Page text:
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‘It allowed me to book’: People under 40 getting COVID-19 vaccines early in NSW

New South Wales residents under 40 have been able to book their coronavirus vaccinations despite not being officially eligible yet, with some having already received their jabs.

A queue at a COVID-19 vaccination hub in Sydney earlier this month.

On 17 May, people aged 40 to 49 joined other eligible categories invited to register their interest in the NSW vaccine. When vaccination appointments become available, those eligible receive a link to the NSW Health online booking system – links that now appear to have been widely distributed.

After receiving the links, younger people in the state have since been able to book time slots for their first and second jabs despite declaring they are aged under 40 and not frontline workers. Emily (not her real name), 37, was sent a QR code linked to an NSW Health form via a friend on WhatsApp last week. Despite entering her correct date of birth and declaring she was not a healthcare or frontline worker – and instead, a general public member – she was able to book an appointment to get her first shot in July at a clinic in Sydney.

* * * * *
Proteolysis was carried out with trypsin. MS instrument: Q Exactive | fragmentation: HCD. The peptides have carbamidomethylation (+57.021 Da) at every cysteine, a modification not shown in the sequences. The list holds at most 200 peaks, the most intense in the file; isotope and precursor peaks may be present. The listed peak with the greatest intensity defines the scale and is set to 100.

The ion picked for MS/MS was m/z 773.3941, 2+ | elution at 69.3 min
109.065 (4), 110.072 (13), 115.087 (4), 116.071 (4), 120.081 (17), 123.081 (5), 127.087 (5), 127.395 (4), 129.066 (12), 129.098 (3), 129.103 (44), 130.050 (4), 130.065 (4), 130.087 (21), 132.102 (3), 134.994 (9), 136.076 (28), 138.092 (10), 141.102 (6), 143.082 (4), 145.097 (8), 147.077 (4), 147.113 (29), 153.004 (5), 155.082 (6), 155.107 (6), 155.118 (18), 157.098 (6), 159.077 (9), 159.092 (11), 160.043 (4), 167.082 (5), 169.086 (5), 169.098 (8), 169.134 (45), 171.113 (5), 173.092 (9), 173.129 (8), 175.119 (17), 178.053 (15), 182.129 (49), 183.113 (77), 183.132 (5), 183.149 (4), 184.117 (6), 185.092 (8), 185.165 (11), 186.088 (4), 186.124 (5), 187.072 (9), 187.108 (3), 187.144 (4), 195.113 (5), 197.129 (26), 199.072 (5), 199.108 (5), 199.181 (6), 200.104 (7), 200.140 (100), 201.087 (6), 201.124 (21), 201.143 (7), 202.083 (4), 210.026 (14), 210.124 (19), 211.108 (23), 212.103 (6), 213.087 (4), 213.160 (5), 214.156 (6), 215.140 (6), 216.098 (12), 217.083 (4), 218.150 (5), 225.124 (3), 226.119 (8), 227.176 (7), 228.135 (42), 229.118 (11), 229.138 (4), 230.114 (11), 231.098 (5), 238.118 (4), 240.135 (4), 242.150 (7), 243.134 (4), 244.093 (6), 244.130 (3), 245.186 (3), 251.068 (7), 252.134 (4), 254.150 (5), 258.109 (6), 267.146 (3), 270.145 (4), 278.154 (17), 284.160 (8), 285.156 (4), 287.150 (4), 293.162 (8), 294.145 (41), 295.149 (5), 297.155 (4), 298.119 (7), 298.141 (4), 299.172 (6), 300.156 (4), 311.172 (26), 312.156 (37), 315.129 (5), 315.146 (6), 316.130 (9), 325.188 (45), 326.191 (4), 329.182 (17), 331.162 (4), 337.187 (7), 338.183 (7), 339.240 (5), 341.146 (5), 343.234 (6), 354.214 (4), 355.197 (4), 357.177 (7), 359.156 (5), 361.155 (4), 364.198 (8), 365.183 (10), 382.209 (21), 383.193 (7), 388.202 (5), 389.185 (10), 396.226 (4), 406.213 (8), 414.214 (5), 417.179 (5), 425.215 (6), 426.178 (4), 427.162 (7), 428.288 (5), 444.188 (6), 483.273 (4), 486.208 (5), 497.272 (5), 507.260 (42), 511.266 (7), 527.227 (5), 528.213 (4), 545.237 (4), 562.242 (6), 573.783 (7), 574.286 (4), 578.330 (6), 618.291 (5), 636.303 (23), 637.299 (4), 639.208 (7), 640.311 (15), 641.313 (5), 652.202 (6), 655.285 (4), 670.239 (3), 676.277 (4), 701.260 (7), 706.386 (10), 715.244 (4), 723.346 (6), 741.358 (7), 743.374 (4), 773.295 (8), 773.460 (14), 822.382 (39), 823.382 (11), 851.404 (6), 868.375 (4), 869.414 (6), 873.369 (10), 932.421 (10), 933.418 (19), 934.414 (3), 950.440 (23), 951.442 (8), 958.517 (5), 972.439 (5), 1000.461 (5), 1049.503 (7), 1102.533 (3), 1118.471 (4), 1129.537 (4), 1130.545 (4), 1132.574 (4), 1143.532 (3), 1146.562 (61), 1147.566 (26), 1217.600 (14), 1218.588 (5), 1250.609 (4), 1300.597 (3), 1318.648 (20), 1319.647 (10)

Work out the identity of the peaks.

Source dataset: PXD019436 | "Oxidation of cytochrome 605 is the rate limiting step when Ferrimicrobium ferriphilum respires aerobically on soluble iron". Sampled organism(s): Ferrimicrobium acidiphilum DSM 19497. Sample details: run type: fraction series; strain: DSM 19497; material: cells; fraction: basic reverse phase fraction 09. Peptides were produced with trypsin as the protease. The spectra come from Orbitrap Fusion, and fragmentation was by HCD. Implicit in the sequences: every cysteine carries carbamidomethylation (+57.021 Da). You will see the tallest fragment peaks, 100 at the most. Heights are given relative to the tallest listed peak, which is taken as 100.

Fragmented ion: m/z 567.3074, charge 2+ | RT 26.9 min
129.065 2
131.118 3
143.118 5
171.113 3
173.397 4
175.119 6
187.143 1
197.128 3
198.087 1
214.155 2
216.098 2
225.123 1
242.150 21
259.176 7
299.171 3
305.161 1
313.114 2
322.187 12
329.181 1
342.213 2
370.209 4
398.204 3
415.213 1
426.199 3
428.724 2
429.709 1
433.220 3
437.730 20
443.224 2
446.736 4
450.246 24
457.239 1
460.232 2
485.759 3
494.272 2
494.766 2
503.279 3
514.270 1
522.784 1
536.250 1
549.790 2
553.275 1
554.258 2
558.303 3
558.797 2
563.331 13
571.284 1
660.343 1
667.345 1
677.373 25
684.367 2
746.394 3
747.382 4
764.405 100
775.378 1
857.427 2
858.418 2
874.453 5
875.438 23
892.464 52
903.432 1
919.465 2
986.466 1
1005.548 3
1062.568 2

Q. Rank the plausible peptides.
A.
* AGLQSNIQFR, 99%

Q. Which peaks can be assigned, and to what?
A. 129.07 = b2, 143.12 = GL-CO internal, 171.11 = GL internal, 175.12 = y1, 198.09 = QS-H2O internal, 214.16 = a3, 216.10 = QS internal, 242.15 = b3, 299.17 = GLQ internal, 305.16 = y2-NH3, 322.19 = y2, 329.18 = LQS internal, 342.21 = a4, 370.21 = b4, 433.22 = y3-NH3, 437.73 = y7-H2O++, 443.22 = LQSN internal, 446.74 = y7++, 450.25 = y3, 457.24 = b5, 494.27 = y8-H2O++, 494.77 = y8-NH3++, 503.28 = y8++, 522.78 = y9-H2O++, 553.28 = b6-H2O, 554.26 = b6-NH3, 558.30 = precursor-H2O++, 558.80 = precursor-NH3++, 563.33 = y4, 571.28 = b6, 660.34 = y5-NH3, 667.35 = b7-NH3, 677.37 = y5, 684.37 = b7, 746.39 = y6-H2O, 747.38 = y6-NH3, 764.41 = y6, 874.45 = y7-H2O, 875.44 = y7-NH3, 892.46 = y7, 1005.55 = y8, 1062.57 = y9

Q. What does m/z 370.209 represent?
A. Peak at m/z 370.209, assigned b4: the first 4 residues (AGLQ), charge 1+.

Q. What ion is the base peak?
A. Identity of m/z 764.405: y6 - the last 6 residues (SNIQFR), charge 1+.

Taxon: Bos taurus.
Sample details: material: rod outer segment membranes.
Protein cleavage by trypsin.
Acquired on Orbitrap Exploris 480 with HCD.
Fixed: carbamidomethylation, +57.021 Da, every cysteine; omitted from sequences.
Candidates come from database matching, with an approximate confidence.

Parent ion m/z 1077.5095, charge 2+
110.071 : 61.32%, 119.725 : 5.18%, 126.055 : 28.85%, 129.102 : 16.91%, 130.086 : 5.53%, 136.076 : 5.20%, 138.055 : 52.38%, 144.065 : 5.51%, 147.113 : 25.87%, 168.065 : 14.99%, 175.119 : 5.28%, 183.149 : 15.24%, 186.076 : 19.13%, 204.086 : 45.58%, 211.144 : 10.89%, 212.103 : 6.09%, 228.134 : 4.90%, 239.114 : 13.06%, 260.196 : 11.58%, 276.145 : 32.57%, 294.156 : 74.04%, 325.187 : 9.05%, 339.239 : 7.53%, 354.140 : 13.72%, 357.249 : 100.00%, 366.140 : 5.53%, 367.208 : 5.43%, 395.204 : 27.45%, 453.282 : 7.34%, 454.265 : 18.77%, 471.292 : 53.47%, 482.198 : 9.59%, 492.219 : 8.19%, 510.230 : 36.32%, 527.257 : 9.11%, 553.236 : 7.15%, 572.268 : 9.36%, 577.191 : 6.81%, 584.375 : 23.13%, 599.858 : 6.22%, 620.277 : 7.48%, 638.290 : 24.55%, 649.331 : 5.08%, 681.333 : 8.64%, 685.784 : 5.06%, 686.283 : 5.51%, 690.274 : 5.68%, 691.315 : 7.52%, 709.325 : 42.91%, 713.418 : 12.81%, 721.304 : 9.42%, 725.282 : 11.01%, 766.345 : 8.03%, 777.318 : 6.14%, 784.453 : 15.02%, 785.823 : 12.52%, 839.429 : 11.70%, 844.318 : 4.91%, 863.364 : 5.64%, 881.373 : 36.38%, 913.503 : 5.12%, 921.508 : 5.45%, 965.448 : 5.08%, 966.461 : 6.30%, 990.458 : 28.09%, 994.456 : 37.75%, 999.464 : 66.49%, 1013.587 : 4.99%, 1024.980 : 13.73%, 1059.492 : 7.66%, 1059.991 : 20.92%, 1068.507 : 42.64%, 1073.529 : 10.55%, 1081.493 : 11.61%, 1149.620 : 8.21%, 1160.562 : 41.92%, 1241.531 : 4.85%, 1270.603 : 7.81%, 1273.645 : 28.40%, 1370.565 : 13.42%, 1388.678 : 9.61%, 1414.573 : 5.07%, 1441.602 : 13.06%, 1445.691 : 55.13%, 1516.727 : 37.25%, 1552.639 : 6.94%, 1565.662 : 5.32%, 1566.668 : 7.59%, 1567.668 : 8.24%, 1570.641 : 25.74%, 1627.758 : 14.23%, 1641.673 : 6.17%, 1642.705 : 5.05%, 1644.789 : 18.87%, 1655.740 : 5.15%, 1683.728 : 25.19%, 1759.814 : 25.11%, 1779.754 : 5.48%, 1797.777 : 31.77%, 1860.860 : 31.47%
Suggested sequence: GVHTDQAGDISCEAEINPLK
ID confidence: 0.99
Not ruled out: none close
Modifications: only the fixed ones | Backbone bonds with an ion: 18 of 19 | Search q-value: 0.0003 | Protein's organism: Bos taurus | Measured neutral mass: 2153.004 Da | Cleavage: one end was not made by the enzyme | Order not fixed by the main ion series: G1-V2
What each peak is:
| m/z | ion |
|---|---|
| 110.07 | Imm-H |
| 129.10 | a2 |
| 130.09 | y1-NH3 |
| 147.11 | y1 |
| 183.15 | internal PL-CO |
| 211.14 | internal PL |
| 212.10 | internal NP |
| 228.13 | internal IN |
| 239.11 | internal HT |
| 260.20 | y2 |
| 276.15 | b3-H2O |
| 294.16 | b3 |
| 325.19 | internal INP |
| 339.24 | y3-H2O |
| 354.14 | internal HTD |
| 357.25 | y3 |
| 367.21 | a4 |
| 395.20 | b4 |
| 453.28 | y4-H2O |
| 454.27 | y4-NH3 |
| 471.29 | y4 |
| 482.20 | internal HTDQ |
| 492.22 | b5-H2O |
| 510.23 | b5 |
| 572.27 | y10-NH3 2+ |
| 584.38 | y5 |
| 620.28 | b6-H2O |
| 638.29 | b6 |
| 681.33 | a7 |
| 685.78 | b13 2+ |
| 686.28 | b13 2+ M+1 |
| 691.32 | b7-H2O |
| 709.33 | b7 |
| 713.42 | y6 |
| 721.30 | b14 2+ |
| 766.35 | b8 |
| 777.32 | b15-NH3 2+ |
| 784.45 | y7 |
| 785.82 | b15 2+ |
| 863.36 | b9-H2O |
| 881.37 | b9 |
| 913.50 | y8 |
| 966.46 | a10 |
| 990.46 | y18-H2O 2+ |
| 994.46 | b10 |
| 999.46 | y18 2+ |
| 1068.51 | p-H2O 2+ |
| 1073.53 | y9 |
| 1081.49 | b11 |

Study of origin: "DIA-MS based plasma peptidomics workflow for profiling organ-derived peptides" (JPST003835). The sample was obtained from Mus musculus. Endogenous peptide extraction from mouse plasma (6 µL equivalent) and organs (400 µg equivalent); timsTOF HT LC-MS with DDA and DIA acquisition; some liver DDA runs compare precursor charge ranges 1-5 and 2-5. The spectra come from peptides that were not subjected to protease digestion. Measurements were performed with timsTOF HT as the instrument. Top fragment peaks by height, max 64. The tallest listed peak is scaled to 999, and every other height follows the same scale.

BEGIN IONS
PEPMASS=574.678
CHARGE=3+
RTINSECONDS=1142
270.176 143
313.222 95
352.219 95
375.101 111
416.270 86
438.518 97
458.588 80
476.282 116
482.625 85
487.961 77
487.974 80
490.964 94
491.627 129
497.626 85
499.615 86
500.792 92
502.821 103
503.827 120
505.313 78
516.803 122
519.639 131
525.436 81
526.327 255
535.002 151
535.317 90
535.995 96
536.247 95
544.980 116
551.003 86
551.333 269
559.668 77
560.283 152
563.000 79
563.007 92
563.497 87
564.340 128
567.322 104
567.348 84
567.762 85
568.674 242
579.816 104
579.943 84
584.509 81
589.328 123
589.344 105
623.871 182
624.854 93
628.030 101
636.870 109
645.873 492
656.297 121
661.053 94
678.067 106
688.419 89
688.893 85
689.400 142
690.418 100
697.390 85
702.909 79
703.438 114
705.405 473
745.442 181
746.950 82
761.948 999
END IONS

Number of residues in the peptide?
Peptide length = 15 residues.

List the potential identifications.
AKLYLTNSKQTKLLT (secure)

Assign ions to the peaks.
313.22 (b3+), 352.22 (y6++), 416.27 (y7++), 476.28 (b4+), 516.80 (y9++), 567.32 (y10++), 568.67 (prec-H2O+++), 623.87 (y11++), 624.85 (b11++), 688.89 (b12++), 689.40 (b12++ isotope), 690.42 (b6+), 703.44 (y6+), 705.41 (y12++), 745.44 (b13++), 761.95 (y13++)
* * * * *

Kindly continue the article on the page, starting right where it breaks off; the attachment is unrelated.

She also booked her second shot for some weeks later.

“It allowed me to book. I followed the rules; I didn’t lie,” she told SBS News.

A queue at a COVID-19 vaccination hub in Sydney earlier this month.

AAP

Emily, originally from the UK, said she feels no guilt about making the appointment early because some older Australians are hesitant and have still not booked their vaccinations. “At work, I’ve had clients in the older generation say to me, ‘I’m waiting at least six months to see what happens to people first’. The younger generation, particularly us ex-pats, we all want to get the vaccine as soon as possible and get the borders open.” Sydney woman Sally (not her real name) is 30 and was able to get her first dose of the Pfizer vaccine at a hospital on Monday after booking online using a link she received on Twitter.

She was concerned she was jumping the queue and taking the spot of someone vulnerable but felt that if there were appointments available and the system allowed her to book knowing her date of birth, she was doing nothing wrong. “I definitely did think perhaps I shouldn’t have been let through into the system, but having identified myself and given all of my personal information, including my Medicare card, I assumed the system was working correctly, and I was registered as appropriate,” she told SBS News.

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